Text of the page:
Michael Wolff's book is littered with errors. He has a track record that suggests that embellishment is par for the course for him. He misrepresented his way into the White House. How much of his Donald Trump tell-all is embellished or misrepresented is unclear and may never be known.

All of which makes a new book about the early days of the Trump administration potentially even more damning than Wolff's.

 Michael Wolff wrote the book Fire and Fury. Photo / AP
Michael Wolff wrote the book Fire and Fury. Photo / AP

The author of this one is Fox News Channel media critic Howard Kurtz, a former longtime reporter at the Washington Post. And as the Post's Ashley Parker writes, his book - Media Madness: Donald Trump, the Press, and the War Over the Truth - confirms and expands upon media accounts of the chaos happening behind the scenes at 1600 Pennsylvania Ave.

Among the juiciest anecdotes:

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• Trump has a tendency to do whatever his advisers most strongly advise him against, and they even have a term for such behaviour: his "defiance disorder."

• He, out of nowhere, tweeted his decision to ban transgender people from the military before a scheduled meeting with then-Chief of Staff Reince Priebus to discuss his options on the matter. "Oh my God, he just tweeted this," Priebus reportedly said.

• His aides were similarly blindsided by his accusation, also via Twitter, that President Barack Obama wiretapped Trump during the presidential campaign.

• Trump was strongly advised not to dispatch then-press secretary Sean Spicer to dispute stories about Trump's inaugural crowd size and later admitted, "I shouldn't have done that."

Donald Trump's tweet about transgender troops serving in the US military caught his staff off guard.
Donald Trump's tweet about transgender troops serving in the US military caught his staff off guard.
Then-White House press secretary Sean Spicer. Photo / AP
Then-White House press secretary Sean Spicer. Photo / AP

The fact that the guy who made this argument early in Trump's presidency is now relaying anecdotes - apparently via anonymous sources - about chaos behind the scenes in the White House should not be lost on anyone.

Kurtz's media criticisms are necessarily cherry-picked and incomplete, and he has at times sided against the things Trump has done in prosecuting his case against the media. But he also has been skeptical of the media's treatment of Trump and some of the narratives that have gone along with that.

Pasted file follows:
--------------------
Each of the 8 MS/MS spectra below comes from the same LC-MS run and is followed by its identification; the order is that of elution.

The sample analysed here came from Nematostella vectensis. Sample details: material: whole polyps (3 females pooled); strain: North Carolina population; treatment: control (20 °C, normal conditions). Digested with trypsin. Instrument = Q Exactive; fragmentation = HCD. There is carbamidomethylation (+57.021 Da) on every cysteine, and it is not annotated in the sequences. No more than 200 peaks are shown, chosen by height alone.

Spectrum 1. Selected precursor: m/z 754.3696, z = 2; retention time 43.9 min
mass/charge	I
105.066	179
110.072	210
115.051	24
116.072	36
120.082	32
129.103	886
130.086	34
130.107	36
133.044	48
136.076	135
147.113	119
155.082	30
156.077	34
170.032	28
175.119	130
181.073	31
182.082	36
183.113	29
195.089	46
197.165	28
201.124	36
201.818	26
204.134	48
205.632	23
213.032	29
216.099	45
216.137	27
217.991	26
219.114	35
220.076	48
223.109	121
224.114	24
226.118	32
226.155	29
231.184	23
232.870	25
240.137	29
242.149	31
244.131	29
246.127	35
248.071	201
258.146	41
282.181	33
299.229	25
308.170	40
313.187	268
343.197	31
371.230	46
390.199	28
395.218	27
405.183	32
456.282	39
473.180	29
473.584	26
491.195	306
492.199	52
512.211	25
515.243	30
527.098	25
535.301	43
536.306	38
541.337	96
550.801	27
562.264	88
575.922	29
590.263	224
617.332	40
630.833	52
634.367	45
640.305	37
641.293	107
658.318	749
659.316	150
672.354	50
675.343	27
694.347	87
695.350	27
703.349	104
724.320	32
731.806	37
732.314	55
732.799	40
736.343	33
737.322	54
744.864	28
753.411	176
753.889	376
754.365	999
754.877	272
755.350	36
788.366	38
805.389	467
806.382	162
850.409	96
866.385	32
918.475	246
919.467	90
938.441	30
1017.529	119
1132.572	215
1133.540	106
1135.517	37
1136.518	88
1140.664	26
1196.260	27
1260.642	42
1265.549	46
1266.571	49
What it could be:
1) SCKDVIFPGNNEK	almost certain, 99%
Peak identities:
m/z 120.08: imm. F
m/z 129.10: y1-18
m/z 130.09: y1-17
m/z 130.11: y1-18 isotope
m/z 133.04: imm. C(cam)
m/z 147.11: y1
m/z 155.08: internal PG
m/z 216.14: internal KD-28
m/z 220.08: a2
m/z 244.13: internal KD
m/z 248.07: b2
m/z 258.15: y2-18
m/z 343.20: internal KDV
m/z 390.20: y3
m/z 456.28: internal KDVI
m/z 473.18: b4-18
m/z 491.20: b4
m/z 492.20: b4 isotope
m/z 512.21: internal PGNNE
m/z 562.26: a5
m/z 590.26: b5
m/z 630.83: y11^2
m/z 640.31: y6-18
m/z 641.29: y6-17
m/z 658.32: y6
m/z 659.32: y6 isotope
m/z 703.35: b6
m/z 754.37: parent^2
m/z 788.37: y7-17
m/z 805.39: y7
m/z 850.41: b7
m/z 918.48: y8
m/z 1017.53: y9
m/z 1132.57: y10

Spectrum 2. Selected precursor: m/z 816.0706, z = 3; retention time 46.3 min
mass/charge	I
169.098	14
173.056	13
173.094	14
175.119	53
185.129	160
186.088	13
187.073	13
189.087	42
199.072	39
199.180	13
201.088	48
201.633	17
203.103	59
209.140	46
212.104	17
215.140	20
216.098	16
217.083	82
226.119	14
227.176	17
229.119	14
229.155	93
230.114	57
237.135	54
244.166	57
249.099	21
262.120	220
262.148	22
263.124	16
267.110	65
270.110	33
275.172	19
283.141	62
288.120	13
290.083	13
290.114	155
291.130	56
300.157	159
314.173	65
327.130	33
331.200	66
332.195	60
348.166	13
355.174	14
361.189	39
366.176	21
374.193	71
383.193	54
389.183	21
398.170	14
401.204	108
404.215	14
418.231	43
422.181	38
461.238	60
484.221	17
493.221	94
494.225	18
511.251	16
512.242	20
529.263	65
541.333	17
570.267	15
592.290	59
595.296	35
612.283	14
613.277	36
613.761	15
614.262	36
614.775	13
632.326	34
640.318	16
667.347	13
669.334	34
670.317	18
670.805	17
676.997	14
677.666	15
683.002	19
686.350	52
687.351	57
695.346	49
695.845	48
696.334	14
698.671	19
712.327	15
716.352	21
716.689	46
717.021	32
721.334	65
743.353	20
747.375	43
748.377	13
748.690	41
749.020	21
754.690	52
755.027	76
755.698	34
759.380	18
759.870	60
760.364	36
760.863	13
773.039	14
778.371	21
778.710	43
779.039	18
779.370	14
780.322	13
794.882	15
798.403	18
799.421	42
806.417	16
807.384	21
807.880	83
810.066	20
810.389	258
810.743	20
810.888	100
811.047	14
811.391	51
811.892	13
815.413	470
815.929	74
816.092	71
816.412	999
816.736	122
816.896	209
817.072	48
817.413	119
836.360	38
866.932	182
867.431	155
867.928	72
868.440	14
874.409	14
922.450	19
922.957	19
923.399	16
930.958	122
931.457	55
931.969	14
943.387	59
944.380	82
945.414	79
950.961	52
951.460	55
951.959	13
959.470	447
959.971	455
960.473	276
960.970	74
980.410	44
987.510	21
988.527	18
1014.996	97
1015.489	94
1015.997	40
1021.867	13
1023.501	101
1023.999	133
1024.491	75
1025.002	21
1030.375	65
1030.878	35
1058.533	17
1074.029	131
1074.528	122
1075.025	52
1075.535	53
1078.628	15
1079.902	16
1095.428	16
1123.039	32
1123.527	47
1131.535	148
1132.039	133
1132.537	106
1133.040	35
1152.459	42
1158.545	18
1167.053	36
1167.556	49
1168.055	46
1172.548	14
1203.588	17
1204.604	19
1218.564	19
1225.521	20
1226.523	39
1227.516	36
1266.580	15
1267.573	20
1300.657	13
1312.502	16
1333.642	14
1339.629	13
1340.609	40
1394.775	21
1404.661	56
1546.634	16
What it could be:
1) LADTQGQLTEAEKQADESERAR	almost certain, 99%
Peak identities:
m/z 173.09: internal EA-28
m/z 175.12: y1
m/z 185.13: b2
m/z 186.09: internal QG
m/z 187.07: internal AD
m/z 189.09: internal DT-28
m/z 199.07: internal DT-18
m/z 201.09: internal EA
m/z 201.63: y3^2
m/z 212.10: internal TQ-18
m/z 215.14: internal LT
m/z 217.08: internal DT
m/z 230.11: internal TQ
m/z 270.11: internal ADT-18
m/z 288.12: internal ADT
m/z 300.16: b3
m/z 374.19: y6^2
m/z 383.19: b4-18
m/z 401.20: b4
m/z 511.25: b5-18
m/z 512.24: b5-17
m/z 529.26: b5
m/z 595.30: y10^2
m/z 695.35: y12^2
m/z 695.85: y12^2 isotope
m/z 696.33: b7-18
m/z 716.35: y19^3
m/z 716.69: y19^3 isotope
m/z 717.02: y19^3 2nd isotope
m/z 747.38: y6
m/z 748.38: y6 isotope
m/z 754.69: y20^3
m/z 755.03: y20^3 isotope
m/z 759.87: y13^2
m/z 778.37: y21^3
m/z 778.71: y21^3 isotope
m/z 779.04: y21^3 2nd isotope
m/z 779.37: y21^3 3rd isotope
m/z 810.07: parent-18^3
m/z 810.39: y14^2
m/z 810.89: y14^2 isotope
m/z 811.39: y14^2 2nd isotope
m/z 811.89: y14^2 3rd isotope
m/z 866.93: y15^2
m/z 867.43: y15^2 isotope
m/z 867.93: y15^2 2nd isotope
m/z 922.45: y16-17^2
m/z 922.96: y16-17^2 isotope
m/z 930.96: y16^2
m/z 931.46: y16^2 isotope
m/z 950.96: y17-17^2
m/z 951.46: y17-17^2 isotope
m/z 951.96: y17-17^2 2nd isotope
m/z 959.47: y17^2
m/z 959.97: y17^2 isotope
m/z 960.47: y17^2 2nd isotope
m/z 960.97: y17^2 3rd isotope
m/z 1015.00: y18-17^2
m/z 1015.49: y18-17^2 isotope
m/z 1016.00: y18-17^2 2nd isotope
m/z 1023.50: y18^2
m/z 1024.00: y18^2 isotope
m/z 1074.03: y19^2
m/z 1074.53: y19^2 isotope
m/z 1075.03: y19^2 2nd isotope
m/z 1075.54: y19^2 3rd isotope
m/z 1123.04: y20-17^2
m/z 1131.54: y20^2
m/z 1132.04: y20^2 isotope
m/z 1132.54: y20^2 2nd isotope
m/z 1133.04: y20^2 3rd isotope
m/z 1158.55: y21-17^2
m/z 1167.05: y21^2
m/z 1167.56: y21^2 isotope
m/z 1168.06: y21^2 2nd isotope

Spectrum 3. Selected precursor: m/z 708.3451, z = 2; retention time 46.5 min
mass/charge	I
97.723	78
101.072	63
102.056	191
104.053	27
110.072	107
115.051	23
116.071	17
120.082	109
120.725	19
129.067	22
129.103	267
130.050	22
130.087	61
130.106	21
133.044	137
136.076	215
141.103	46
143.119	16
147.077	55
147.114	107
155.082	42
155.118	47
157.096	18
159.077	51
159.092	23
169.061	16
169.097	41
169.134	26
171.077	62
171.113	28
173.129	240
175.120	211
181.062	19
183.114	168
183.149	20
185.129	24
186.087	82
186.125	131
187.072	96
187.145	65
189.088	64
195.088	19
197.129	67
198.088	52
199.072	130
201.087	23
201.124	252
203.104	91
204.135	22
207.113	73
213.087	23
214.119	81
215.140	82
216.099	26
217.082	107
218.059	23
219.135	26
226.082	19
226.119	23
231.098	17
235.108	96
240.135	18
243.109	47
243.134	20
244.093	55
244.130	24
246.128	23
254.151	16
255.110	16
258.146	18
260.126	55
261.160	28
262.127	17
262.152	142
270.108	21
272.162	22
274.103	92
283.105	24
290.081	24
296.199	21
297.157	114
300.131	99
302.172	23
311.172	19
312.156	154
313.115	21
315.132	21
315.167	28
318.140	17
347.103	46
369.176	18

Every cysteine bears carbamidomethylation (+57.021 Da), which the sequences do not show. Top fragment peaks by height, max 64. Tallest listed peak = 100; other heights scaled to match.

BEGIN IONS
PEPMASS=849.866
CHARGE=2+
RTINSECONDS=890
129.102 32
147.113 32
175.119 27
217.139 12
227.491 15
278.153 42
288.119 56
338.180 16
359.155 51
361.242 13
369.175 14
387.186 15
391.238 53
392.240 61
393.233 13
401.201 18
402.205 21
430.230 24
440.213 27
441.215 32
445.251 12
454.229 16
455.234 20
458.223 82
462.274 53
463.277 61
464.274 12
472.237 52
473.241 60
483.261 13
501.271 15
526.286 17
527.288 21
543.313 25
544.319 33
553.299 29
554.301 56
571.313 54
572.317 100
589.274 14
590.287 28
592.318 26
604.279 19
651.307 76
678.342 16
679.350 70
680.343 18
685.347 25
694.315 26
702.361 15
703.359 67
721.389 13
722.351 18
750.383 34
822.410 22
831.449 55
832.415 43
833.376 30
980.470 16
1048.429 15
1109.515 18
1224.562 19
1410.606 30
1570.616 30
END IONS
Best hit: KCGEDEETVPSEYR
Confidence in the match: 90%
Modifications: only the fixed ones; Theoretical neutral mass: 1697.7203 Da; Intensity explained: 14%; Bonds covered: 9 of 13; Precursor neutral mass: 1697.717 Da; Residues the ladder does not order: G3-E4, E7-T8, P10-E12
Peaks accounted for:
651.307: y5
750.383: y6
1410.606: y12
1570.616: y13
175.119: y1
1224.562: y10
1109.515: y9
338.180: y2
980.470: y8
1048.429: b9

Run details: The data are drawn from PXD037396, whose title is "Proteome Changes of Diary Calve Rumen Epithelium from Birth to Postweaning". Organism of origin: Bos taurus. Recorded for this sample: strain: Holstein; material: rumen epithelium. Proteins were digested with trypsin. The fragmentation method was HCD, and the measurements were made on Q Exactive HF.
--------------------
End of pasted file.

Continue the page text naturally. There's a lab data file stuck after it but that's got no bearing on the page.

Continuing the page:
It also remains to be seen just how many anecdotes like the ones above are in the book. I am somewhat skeptical that the full product will be anything amounting to a screed against the Trump White House; it seems more likely to dwell on his relationship with the media.

But what is described above is a President who is acting haphazardly and without the guidance of his aides, making major allegations and policy decisions on whims and - in the case of the inaugural crowd episode - deliberately pushing false narratives despite apparently knowing better. The juiciest bit so far appears to be "defiance disorder", a term that could only arise out of repeated instances of Trump being perceived as acting not in the interest of the country but in the interest of defying those around him and trying to prove that he's smarter - or that he can get away with things they say he can't.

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The fact that it's how Trump is described by an oft-sympathetic Fox News host makes it ring even truer.

A Suffolk University poll last month showed Fox News viewers have an unfavourable view of the media by a margin off 64-24. Another survey showed 76 per cent of Republicans think the media makes up stories about Trump. And a Quinnipiac poll in November showed 91 per cent of Republicans disapproved of how the media covered Trump and just 10 per cent trusted the media more than Trump.

To the extent that this book paints a picture of which Fox News hosts and viewers have been skeptical, that's what could be really significant.